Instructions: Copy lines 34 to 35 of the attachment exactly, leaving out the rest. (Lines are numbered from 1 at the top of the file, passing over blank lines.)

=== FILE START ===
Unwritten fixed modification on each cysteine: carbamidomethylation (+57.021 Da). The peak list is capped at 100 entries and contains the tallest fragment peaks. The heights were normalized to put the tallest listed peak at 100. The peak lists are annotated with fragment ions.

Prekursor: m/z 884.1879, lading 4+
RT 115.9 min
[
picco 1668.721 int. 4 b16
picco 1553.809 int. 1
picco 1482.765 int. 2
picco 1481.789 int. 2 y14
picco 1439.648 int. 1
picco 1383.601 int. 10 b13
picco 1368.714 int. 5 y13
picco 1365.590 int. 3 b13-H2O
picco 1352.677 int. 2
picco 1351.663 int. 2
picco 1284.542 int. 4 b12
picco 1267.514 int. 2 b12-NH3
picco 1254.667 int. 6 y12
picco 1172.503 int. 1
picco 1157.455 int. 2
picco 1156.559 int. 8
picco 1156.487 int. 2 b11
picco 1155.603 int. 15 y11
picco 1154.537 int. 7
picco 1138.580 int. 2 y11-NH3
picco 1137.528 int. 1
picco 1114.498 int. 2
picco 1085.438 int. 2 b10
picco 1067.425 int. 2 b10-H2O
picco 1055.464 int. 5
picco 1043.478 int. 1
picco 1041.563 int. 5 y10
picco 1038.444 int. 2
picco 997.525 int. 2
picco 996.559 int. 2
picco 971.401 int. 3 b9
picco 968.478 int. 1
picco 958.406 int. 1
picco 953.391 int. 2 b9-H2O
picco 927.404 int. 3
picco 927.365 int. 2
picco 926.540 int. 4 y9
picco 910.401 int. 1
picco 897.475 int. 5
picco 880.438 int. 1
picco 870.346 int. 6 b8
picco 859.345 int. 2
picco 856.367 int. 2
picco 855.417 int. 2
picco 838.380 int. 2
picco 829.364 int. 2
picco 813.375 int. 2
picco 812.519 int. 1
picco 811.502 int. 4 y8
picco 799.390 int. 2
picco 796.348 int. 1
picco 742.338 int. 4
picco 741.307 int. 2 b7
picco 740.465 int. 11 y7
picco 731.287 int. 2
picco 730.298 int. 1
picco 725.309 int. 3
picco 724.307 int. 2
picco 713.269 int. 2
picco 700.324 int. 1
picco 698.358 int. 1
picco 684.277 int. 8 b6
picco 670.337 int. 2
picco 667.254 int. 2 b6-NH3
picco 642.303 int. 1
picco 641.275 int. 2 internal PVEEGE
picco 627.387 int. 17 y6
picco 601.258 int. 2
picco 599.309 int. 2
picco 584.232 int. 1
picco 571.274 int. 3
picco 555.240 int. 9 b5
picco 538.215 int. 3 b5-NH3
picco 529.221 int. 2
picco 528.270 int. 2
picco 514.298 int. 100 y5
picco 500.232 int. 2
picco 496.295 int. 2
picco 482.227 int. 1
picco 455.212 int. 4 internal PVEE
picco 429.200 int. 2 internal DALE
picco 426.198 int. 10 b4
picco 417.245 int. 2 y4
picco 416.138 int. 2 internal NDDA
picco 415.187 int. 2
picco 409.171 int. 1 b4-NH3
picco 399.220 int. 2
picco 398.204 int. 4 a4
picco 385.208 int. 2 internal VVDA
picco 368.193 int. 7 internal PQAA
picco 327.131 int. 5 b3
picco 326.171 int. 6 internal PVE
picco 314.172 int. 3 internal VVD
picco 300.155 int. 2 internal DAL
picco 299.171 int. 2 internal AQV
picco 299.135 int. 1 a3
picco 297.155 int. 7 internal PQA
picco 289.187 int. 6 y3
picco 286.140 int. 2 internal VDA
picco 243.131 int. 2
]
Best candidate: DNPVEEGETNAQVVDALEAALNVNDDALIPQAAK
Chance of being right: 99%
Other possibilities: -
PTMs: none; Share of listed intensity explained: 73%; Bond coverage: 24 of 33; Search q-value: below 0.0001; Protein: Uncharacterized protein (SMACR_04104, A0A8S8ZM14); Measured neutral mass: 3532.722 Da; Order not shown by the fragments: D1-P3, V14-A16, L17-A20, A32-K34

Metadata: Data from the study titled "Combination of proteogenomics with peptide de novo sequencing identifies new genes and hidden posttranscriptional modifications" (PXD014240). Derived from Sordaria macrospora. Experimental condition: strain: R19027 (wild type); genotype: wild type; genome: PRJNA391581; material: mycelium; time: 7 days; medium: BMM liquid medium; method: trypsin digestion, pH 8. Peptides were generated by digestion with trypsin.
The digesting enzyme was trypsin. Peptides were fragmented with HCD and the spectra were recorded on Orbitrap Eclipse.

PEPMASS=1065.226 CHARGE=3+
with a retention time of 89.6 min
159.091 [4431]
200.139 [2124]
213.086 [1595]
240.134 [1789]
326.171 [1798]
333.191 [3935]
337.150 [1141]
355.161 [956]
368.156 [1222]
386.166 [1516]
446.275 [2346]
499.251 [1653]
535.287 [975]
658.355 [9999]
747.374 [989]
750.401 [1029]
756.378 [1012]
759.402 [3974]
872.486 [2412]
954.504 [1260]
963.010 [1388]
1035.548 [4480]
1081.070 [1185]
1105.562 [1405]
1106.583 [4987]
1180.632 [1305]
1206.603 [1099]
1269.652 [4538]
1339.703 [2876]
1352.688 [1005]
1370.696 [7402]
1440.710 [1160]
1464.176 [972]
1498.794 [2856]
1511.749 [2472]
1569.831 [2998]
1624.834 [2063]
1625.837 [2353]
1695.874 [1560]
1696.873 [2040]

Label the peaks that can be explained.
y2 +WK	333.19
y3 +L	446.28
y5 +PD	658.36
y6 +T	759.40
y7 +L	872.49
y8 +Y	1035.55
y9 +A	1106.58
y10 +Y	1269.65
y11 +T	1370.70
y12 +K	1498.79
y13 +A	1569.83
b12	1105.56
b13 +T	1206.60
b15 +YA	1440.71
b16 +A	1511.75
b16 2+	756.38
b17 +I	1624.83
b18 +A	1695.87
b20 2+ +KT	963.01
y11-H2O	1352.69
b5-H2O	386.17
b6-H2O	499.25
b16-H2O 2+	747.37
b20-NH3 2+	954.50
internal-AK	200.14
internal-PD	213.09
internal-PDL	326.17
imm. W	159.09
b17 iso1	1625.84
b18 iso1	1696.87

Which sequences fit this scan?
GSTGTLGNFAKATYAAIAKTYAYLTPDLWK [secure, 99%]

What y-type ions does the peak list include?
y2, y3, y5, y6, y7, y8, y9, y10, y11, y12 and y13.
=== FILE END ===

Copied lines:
picco 996.559 int. 2
picco 971.401 int. 3 b9